Saturday, March 6th, 2010
By William Kincaid
Rockford man debuts film
"Beating Traffic" tells story of high school sweethearts who grow apart
  Rockford resident and award-winning playwright Len Archibald, 31, keeps a notebook and pen under his pillow to capture his fleeting, hypnagogic thoughts and ideas.
Those ideas led to his first full-length feature film, "Beating Traffic." The movie, shot mostly in Rockford, tells the story of two high school sweethearts who grew apart.
"It is 100 percent what I wanted," said Archibald, who has directed several plays, shot documentaries and short films and worked at local civic theaters. He has lived in Rockford since 2005 and also works at Central Mutual Insurance in Van Wert.
He is especially proud of a scene filmed at Rockford's Shanes Park.
"It's the best thing I've ever shot," he said.
In the film, Crystal, played by Crystal Cully, leaves to pursue acting, while Jay, played by Jonathan Perkins, stays to help his struggling family in Rockford. Crystal reemerges in Jay's life and the couple must decide whether to take a chance on each other or let fate decide the path of their relationship, Archibald said.
Archibald said he tried to convey the nature of relationship in the current U.S. with the backdrop of economic stagnation.
"The small-town feel is definitely there," said Perkins, a 25-year-old student and actor from Van Wert.
Archibald himself admitted that rural bound relationships are much different than those in the city, where everything is fast-paced and no one cares who you are or what you do.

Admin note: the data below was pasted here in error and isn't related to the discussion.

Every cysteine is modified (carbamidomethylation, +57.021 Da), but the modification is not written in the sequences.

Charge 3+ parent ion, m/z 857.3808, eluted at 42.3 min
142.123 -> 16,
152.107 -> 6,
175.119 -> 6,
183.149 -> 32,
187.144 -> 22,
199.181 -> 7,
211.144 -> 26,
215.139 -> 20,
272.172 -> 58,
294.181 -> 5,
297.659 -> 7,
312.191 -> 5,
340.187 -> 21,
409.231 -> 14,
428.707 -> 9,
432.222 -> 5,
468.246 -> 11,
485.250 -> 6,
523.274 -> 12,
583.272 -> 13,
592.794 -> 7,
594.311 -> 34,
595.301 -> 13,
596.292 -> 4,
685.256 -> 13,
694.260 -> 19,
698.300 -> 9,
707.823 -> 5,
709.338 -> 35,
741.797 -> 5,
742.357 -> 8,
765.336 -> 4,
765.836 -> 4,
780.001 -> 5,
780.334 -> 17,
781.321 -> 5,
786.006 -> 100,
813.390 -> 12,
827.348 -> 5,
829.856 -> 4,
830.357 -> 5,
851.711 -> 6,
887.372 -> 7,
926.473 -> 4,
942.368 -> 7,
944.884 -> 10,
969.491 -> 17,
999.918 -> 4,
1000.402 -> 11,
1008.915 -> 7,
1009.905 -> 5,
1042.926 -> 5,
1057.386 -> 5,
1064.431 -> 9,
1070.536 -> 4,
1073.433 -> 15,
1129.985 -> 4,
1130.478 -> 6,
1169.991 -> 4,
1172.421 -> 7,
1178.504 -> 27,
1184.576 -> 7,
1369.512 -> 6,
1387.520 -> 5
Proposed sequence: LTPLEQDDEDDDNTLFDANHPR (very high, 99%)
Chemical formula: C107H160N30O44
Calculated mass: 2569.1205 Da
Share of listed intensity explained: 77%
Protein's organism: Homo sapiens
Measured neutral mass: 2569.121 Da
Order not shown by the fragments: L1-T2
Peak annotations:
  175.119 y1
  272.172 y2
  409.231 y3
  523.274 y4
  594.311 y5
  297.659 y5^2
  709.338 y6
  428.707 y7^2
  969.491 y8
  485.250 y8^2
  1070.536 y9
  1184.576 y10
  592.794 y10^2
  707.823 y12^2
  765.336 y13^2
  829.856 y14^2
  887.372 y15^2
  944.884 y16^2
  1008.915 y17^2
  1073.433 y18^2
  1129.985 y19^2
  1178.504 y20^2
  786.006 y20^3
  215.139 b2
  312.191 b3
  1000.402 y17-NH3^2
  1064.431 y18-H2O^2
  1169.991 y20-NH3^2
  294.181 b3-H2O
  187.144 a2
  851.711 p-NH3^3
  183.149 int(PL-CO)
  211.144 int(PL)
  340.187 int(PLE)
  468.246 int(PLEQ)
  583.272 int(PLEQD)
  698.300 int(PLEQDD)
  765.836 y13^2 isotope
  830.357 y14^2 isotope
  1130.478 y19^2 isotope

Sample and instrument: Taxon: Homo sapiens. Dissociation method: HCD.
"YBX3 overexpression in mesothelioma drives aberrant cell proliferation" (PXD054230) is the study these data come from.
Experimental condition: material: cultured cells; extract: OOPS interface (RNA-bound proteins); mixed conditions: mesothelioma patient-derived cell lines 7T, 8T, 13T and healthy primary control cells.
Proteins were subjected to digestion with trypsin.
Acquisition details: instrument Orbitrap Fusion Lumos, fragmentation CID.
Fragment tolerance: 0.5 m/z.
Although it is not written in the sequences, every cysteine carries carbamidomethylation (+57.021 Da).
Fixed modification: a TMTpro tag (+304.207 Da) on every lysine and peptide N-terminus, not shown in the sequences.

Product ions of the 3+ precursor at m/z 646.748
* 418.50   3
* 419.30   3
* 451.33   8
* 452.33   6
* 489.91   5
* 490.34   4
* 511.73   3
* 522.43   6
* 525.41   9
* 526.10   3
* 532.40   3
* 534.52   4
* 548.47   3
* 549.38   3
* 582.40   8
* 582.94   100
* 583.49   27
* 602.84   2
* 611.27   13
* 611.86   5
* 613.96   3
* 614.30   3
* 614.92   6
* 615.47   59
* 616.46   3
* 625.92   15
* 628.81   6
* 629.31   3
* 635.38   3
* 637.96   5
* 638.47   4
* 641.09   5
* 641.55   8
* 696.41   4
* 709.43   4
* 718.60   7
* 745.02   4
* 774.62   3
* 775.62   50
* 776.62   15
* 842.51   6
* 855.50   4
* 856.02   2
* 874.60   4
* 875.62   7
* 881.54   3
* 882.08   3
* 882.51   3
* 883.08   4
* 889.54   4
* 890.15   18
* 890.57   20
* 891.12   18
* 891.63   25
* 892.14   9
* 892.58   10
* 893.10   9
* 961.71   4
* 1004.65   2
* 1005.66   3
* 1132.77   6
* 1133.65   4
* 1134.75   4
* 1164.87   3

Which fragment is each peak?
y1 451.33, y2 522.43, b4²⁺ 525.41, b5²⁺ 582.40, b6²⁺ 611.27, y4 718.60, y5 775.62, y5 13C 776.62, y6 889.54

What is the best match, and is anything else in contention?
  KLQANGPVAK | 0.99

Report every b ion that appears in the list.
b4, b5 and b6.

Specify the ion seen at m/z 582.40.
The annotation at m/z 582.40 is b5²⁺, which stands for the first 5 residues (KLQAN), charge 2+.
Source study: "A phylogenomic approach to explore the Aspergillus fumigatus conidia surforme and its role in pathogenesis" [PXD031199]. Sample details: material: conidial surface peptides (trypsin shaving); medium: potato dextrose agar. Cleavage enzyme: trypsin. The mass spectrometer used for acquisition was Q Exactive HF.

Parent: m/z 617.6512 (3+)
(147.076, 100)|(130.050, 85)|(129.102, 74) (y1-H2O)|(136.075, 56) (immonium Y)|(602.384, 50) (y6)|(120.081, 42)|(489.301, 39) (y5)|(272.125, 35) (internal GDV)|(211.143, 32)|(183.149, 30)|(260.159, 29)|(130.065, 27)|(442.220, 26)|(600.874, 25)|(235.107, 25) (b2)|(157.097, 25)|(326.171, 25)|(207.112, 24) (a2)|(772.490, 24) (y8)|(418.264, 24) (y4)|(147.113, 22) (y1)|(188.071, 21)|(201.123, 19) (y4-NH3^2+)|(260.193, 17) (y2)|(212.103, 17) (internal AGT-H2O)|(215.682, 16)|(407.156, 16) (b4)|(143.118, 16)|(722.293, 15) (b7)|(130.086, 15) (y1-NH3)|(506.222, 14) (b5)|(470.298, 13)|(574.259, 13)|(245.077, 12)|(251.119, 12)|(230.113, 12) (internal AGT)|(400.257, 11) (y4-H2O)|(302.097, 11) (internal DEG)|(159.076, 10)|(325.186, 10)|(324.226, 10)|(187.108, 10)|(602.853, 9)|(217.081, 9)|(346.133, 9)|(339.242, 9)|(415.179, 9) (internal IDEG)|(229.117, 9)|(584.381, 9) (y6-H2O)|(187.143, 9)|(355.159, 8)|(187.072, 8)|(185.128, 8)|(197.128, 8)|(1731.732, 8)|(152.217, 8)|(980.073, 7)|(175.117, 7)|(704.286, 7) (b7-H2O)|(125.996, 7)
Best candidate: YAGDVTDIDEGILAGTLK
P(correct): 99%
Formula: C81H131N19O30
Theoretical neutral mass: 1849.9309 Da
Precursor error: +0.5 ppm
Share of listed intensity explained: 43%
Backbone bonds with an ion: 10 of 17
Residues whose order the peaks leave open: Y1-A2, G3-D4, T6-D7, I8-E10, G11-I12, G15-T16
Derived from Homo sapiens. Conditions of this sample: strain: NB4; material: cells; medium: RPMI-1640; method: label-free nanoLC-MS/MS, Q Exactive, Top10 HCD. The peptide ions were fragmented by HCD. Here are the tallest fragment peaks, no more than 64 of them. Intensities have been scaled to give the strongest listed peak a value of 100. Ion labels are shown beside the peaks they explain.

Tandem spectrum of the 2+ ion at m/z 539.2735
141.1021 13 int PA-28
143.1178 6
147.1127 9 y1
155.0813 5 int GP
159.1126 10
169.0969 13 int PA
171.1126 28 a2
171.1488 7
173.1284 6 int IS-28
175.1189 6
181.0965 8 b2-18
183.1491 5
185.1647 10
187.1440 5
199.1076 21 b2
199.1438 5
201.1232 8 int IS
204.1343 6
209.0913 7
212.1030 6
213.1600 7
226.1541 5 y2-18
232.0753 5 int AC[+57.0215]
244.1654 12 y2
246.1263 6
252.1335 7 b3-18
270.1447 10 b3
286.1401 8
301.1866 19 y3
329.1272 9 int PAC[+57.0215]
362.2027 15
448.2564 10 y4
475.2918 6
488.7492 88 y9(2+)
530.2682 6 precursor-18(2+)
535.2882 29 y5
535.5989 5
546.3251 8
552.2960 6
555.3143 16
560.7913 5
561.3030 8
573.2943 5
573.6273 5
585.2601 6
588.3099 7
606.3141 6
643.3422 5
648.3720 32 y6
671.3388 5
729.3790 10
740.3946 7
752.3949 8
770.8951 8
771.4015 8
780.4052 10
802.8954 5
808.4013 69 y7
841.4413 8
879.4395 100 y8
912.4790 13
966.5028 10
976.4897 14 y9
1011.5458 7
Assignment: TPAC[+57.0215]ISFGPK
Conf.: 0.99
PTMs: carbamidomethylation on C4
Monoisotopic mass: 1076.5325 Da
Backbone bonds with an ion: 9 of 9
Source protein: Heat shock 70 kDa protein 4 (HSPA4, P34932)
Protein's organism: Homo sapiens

"Everyone knows what you're doing (in a small town)," he said.
The character Jay is a talented singer and songwriter whose passion dissipates after living at home for a few years after high school.
"After awhile, it just sucks the life out of you," Archibald said about people losing inspiration.
The film was shot in black-and-white as the camera never moves, a style Archibald said was influenced by Japanese director Yasujiro Ozu's 1953 film "Tokyo Story."
"I wanted it to be very photogenic," Archibald said about the film, which includes a performance by his wife, Jessica Archibald.
After obtaining the necessary equipment in August, Archibald contacted Perkins - the two had met at a local theater and discovered a common affinity for foreign films - and decided to make a movie.
"It was a three-month process," Archibald said about the script. "The skeleton of it came pretty quickly."
Over a dozen local actors and others volunteered to make the movie, which was filmed over eight weeks in November and December.
"This is a no-budget film," Archibald joked. "Everyone volunteered their time and resources."
Some Rockford residents were surprised to see the cameras and filming, he added.
"A lot of it takes place in Rockford - everyone was really cool," he said, adding village officials allowed the team to film locally.
Once filming was completed, Perkins assisted with the movie's score while Archibald began editing.
"You construct a series of shots to tell the story," Archibald said about editing, adding that each images is intended to evoke emotion.
Timing, rhythm and length are all apart of the director's artistry.
"I've done some films in the past, but this is my first full feature length film," he said. "It's been a lot of fun."
Archibald said he can't hold a public screening locally because of the rules of many film festivals.
A private screening being held today is intended to create awareness for the film as the producers plan to enter competitions with the hopes of making a showing at the 2011 Sundance Film Festival in Utah, what Archibald calls the "Holy Grail" of film festivals.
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